My writing on the Trisotech blog: better analysis and design of processes

I’ve been writing some guest posts over on the Trisotech blog, but haven’t mentioned them here for a while. Here’s a recap of what I’ve posted over there the past few months:

In May, I wrote about designing loosely-coupled processes to reduce fragility. I had previously written about Conway’s Law and the problems of functional silos within an organization, but then the pandemic disruption hit and I wanted to highlight how we can avoid the sorts of cascading supply chain process failures that we saw early on. A big part of this is not having tightly-coupled end-to-end processes, but separating out different parts of the process so that they can be changed and scaled independently of each other, but still form part of an overall process.

In July, I helped to organize the DecisionCAMP conference, and wrote about the BPMN-CMMN-DMN “triple crown”: not just the mechanics of how the three standards work together, but why you would choose one over the other in a specific design situation. There are some particular challenges with the skill sets of business analysts who are expected to model organizations using these standards, since they will end up using more of the one that they’re most familiar with regardless of its suitability to the task at hand, as well as challenges for the understandability of multi-model representations that require a business operations reader of the models to be able to see how this BPMN diagram, that CMMN model and this other DMN definition all fit together.

In August, I focused on better process analysis using analytical techniques, namely process mining, and gave a quick intro to process mining for those who haven’t seen it in action. For several months now, we haven’t been able to do a lot of business “as is” analysis through job shadowing and interviews, and I put forward the idea that this is the time for business analysts to start learning about process mining as another tool in their kit of analysis techniques.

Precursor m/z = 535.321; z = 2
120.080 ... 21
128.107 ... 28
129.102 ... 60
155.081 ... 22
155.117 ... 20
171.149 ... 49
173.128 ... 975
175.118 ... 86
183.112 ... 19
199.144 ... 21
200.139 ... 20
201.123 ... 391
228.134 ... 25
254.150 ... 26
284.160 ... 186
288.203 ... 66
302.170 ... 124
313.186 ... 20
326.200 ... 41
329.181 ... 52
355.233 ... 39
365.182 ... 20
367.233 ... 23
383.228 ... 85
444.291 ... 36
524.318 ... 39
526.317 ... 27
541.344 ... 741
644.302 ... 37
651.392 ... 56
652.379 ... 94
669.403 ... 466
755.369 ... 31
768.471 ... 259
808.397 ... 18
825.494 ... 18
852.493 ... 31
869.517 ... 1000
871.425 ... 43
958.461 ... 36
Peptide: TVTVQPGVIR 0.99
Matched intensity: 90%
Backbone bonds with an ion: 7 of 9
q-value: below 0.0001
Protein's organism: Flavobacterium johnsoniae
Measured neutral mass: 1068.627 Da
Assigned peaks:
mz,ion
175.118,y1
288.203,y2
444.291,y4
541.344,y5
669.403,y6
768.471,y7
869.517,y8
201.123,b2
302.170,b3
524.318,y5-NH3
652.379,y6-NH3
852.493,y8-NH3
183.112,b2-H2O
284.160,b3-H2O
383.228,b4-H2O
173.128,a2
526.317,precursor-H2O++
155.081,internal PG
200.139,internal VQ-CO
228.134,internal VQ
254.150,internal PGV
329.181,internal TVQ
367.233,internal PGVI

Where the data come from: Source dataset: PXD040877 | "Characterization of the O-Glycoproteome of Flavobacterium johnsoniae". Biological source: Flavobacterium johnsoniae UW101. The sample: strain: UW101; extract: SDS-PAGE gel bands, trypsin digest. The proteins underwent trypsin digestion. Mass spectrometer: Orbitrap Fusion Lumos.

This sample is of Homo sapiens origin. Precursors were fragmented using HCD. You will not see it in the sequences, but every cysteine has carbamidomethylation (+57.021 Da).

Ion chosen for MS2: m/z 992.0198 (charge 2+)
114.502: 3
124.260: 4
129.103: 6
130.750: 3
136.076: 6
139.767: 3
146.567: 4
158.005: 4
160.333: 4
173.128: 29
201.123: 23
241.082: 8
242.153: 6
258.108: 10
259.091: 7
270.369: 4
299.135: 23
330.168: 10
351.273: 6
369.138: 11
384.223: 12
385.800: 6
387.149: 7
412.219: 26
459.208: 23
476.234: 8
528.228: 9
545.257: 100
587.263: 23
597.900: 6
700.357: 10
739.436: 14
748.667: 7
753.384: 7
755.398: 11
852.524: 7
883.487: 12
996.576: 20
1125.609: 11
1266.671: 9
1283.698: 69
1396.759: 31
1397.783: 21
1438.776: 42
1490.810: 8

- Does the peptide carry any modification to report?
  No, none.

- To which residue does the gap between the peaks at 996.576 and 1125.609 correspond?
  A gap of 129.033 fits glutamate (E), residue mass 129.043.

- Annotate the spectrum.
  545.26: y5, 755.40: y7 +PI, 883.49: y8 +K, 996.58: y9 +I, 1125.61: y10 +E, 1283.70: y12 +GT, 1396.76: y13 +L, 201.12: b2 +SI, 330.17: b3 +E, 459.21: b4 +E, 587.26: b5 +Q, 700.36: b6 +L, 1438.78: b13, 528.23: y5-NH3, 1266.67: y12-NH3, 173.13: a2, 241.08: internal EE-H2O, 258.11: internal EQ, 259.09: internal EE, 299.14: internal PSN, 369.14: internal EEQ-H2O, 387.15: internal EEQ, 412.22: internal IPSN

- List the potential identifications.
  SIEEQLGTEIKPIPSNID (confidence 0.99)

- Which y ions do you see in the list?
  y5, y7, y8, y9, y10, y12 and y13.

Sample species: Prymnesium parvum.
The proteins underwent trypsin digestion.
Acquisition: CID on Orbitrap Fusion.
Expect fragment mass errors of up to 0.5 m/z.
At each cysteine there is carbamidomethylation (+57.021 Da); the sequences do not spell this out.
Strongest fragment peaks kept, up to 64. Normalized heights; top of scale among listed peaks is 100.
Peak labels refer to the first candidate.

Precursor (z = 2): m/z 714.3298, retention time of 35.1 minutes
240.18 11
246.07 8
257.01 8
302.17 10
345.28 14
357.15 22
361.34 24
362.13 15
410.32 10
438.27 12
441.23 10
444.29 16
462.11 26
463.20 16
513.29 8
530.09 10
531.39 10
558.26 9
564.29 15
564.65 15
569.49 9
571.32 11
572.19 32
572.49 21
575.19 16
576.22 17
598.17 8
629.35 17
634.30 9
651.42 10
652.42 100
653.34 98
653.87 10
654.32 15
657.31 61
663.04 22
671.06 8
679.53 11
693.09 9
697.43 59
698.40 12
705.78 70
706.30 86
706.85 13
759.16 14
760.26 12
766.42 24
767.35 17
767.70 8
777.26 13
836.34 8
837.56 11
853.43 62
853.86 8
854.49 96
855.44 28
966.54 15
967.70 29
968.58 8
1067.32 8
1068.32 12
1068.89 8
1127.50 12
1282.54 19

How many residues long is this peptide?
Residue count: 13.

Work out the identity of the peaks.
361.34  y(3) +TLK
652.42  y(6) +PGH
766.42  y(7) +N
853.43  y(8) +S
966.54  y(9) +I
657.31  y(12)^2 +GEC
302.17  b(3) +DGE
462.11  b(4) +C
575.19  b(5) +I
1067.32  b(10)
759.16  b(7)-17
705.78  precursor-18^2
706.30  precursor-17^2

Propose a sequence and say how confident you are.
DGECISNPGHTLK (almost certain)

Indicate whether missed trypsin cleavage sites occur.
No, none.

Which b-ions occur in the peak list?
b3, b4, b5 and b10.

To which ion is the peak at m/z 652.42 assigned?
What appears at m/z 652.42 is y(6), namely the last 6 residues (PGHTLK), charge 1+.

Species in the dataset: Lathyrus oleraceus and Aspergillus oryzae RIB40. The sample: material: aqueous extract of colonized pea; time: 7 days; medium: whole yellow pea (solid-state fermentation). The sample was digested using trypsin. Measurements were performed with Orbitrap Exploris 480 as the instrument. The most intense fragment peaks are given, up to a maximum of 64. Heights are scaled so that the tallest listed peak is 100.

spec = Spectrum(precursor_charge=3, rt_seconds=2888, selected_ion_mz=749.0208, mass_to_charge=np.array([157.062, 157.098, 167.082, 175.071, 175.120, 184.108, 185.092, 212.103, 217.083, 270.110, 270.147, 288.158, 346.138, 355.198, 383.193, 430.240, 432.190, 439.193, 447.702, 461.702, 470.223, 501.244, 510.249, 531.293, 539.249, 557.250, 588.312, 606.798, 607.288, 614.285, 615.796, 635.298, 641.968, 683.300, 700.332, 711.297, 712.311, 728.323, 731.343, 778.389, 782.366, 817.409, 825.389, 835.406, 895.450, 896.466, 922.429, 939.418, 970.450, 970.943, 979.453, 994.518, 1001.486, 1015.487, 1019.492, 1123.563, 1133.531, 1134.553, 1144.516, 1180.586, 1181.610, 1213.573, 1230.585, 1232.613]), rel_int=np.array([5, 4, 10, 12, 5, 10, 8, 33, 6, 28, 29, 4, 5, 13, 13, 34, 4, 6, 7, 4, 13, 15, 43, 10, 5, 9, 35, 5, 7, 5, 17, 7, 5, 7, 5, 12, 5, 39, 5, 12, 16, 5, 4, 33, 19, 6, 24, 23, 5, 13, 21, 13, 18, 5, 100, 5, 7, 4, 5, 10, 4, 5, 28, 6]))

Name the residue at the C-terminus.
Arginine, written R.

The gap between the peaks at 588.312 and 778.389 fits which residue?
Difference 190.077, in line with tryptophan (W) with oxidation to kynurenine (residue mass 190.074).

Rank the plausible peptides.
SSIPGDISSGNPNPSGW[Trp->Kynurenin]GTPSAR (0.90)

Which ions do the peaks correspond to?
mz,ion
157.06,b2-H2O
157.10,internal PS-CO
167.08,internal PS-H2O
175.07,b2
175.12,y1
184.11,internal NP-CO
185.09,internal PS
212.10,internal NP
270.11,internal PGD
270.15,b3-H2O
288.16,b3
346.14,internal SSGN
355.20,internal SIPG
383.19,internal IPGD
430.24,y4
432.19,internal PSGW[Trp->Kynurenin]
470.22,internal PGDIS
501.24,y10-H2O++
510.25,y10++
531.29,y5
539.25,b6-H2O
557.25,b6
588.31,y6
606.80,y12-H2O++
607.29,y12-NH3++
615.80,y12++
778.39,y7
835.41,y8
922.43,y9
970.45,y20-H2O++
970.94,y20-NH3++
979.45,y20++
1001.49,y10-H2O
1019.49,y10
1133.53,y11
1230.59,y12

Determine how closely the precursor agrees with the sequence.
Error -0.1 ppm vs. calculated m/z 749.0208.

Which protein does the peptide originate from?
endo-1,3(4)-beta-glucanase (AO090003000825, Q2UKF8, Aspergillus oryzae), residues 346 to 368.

In early September, I wrote about another problem that can arise due to the current trend towards distributed (work from home) processes: business email compromise fraud, and how to foil it with better processes. I don’t usually write about cybersecurity topics, but I have my own in-home specialist, and this topic overlapped nicely with my process focus and the need for different types of compliance checks to be built in.

Then, at the end of September, I finished up the latest run of posts with one about the process mining research that I had seen at the (virtual) academic BPM 2020 conference: mining processes out of unstructured emails, and queue mining to see the impact of queue congestion on processes.

Recently, I gave a keynote on aligning intelligent automation with incentives and business outcomes at the Bizagi Catalyst virtual conference, and I’ve been putting together some more detailed thoughts on that topic for this months’ post. Stay tuned.

Disclosure: Trisotech is my customer, and I am compensated for writing posts for publication on their site. However, they have no editorial control or input into the topics that I wrote about, and no input into what I write here on my own blog.

It’s webinar week! Check out my process intelligence webinar with @Signavio on Thursday

On Thursday, I’m presenting a webinar on process intelligence with Signavio. Here’s the description:

How do you get a handle on your company’s disrupted processes? How do you get real-time visibility into your organization’s strengths and weaknesses? How do you confidently chart a path to the future? The key is process intelligence: seeing your processes clearly and understanding what is actually happening versus what’s supposed to happen.

For example, your order-to-cash process is showing increased sales but decreasing customer satisfaction. Why? What is the root cause? Or, you have an opportunity to offer a new product but aren’t sure if your manufacturing process can handle it. To make this decision, you need a clear line of sight into what your organization can do. These areas are where process intelligence shines.

This webinar will help you answer questions like these, showing you – with examples – how process intelligence can help you drive real business results.

Rather than my usual focus on process automation, I’m digging a bit more into the process analysis side, particularly around process mining. With the current situation with a largely distributed workforce for many businesses, processes have change and it’s not possible to do Gemba walks or job shadowing to collect information on what the adjusted processes look like. Process mining and task mining provide the capabilities to do that remotely and accurately, and identify any problems with conformance/compliance as well as discover root causes. You can sign up at the link above to attend or receive the on-demand replay after the event.

I also posted last week about the webinar that I’m presenting on Wednesday for ABBYY on digital intelligence in the insurance industry, which is a related but different spin on the same issue: how are processes changing now, and what methodologies and technologies are available to handle this disruption. In case it’s not obvious, I don’t work for either of these vendors (who have some overlap in products) but provide “thought leadership” presentations to help introduce and clarify concepts for audiences. Looking forward to seeing everyone on either or both of these webinars later this week.